Trust or not trust...

When it comes to faith everyone thinks about something necessarily linked to religion.
Let's look it up in the vocabulary:

  • great trust or confidence in something or someone
  • strong belief in God or a particular religion
  • a particular religion
The concept of faith is deeper and wider compared to our own perspective.

We actually use it in ordinary life; we have faith in the coke we drink, in the car we drive, in the chair we sit in, in the food we eat, though we can't be sure whether everything was okay during production.

Faith looks like a baby sleeping in mother's arms. In the moment we start to understand people, faith often seems to swing instead. Everyone chooses their own sources of faith, and George Müller did it too.

Who's George Müller?

He was born in 1805 in Kroppenstedt, Germany. During his childhood he used to steal, because he loved risks. He grew up living only for himself and his self-pleasure, developed an addiction to gambling until his father sent him to Halle University where he studied theology. At that point of his life, things started to change; by hearing God's Word and studying it, his heart was so touched that he became a new person and his purpose was to follow and do God's will.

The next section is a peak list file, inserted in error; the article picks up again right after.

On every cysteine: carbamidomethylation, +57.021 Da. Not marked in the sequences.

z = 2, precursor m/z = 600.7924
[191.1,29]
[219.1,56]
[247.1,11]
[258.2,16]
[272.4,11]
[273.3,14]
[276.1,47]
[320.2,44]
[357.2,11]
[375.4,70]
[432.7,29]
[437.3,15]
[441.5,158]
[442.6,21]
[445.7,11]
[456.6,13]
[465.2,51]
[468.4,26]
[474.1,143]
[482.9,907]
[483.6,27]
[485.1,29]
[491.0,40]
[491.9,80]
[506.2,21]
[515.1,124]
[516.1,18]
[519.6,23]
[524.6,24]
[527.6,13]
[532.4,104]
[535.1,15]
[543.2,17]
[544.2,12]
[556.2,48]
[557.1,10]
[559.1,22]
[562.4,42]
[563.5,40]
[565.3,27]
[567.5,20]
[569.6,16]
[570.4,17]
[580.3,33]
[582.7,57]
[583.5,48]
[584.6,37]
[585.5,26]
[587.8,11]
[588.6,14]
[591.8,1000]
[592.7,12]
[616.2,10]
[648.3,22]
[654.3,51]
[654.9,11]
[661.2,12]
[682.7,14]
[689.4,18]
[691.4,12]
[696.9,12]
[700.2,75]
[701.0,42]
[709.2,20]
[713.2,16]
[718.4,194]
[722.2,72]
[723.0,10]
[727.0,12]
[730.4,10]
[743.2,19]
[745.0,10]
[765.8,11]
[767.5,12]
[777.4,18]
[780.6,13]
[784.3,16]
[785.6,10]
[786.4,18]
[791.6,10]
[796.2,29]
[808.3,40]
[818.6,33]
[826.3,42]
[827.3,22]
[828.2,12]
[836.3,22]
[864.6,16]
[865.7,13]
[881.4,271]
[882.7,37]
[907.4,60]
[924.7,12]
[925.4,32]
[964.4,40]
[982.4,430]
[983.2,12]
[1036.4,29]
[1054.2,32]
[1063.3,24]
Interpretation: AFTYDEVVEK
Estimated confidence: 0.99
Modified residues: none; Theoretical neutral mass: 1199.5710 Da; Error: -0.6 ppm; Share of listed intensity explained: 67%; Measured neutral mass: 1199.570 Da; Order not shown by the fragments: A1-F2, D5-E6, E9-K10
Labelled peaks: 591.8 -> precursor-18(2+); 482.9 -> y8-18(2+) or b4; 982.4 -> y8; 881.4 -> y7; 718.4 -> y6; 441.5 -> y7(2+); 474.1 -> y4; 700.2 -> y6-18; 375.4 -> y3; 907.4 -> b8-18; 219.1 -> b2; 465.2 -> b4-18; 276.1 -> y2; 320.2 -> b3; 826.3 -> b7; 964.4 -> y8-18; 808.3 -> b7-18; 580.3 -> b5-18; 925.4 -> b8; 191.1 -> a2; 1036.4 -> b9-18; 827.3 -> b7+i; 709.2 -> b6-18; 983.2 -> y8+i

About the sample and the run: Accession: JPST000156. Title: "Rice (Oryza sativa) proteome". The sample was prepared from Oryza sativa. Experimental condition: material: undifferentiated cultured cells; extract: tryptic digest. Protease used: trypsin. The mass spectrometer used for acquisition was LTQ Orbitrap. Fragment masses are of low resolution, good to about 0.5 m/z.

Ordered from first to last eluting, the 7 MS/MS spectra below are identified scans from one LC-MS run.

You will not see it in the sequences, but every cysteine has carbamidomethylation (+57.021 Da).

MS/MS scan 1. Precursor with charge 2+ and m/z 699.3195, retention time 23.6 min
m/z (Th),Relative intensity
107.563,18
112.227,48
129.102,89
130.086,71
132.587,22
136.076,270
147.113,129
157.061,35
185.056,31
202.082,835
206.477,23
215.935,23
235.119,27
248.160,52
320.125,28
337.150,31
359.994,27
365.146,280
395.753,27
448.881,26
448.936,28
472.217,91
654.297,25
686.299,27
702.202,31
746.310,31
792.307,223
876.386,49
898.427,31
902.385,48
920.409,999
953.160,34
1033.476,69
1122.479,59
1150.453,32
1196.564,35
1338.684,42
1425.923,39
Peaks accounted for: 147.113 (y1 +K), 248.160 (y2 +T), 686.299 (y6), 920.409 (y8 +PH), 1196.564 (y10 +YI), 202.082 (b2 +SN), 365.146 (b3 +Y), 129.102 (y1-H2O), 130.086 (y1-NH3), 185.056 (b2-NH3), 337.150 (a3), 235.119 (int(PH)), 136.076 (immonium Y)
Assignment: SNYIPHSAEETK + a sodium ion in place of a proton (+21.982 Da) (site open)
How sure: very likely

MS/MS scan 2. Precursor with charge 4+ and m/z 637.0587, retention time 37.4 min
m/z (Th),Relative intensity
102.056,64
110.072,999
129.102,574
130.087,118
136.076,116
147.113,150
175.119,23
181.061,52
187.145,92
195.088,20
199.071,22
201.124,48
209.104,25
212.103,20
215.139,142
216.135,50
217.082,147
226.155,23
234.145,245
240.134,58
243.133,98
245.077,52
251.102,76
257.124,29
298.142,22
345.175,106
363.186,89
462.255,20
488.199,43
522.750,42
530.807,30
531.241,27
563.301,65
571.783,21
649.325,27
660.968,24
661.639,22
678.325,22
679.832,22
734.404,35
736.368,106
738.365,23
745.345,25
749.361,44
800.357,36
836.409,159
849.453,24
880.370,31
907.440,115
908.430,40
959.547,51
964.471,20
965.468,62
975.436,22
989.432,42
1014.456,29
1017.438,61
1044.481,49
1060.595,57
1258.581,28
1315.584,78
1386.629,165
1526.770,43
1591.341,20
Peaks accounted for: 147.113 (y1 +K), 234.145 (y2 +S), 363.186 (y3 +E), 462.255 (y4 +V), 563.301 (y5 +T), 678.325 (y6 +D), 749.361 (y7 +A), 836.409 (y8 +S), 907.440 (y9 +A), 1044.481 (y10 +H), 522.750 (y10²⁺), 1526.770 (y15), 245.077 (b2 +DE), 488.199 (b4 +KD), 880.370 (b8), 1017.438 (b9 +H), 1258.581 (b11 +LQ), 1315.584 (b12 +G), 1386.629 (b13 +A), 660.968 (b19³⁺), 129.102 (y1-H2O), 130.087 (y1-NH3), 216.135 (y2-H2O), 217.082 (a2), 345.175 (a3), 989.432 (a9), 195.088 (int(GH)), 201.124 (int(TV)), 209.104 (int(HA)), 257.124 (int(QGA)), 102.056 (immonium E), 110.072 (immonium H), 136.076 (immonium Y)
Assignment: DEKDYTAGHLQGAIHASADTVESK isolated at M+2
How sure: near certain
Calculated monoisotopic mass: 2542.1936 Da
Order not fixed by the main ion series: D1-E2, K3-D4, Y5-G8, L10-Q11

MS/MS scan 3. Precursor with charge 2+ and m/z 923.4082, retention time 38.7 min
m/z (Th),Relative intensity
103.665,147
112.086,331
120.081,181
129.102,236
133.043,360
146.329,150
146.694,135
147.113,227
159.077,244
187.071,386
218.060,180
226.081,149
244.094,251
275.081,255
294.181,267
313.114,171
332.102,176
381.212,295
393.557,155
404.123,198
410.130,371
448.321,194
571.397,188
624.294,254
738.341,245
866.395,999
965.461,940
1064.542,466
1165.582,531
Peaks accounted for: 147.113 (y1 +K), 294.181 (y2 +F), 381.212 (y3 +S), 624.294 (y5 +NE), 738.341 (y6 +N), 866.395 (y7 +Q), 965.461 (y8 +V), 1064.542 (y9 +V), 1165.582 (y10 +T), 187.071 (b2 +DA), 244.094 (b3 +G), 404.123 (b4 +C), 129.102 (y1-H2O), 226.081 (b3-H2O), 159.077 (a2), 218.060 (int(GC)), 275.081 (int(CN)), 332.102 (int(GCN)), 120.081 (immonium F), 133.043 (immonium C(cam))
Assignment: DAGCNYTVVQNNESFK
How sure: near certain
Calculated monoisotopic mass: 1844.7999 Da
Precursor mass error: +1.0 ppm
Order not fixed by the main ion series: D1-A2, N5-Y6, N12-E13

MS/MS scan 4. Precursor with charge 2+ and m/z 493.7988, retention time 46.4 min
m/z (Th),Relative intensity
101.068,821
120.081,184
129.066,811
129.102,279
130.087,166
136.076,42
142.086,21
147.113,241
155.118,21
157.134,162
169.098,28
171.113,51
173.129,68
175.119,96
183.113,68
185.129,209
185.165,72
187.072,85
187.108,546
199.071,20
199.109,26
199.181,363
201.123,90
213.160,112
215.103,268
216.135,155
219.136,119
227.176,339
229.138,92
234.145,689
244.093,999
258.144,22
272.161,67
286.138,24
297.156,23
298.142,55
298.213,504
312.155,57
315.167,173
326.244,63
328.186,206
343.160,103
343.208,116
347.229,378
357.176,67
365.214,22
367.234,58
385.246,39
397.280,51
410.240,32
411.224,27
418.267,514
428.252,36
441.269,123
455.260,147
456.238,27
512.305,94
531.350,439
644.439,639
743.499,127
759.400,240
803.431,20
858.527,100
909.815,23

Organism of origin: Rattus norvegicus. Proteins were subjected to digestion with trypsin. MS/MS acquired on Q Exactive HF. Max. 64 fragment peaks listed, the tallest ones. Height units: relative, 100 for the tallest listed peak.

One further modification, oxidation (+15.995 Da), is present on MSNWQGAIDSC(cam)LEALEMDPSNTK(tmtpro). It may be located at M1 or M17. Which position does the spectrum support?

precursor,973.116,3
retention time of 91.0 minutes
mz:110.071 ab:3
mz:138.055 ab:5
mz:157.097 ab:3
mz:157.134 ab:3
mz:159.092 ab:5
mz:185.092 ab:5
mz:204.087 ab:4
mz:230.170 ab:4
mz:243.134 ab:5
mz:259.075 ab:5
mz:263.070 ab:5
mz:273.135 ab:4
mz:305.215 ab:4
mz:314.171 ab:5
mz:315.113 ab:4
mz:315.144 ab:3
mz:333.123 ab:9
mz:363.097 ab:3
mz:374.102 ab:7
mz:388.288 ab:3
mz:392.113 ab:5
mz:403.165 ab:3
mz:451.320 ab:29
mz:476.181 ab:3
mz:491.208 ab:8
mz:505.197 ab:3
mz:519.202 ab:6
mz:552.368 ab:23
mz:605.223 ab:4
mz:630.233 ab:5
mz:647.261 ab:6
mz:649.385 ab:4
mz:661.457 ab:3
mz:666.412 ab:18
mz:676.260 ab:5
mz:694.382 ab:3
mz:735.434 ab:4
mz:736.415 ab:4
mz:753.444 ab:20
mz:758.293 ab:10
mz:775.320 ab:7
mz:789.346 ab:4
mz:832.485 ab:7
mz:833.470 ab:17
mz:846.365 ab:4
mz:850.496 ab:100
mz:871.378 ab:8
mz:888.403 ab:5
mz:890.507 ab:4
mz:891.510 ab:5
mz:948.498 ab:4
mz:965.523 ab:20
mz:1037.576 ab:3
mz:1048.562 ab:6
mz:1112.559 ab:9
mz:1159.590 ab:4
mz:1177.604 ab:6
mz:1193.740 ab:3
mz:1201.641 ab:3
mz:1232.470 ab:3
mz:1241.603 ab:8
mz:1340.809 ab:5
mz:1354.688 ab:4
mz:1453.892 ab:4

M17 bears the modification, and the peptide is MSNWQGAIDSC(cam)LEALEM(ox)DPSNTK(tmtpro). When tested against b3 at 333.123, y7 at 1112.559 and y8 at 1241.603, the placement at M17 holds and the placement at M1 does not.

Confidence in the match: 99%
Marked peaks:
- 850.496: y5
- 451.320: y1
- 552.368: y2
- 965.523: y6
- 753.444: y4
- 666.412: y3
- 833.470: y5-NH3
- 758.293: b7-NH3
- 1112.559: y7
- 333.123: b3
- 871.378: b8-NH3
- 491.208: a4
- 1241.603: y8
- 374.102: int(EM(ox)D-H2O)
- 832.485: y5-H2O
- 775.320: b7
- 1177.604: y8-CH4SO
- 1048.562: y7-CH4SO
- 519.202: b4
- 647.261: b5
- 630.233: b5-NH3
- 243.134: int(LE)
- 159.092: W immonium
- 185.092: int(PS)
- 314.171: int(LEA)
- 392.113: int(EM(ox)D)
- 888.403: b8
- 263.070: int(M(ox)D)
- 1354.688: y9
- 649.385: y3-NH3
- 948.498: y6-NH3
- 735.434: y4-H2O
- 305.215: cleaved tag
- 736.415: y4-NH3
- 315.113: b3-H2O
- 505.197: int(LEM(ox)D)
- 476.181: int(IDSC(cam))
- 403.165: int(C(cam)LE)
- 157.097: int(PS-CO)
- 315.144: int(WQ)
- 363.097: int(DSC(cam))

George and his wife Mary started a missionary activity in Bristol. Another significant episode happened. They were strolling along a street and met a five-year-old girl with her little brother on her back, begging for some money. The two missionaries found out, during the conversation with the little girl, that both of her parents died, her mother of cholera, her father by an accident in a coal mine.

George and Mary suddenly rolled up their sleeves and created the so-called “Breakfast Club” with the aim of giving orphans a hot meal and the chance to talk about God. Very soon the “Breakfast Club” turned into an orphanage. They invested all their money received from this work and it grew so much as years passed: five big structures hosted more than ten thousand orphans. They had the awareness that this great work had been possible thanks to God's help, and were certain He would have provided, which He did.

One morning, George was in a meeting with his collaborators and one of the “mothers” that looked after children walked in. She said all the children were sitting, waiting for breakfast but they had no food, so George ended the meeting saying “Now we will see what God will do”, he went to the dining room and prayed saying “Dear God, we will thank you for what You will give us”.

Right after the prayer, someone knocked the door: it was the baker. He said he couldn't sleep last night, so he woke up to bake the three baskets of loaves he had brought them. Soon after the bread was distributed, the dairyman, stopped in front of the orphanage because a wheel of his waggon was broken and to fix it, it was necessary to unload the weight the waggon carried. For this reason, he gave all of his milk to the orphanage. The food was enough for the next day too!

George Müller's life was founded on a deep faith in God. He was convinced it was the best thing for his life, despite the fact that the circumstances were not so good. He was conscious that the real God was not a religion, an imposition, a formalism but that he had to get to know Him day by day.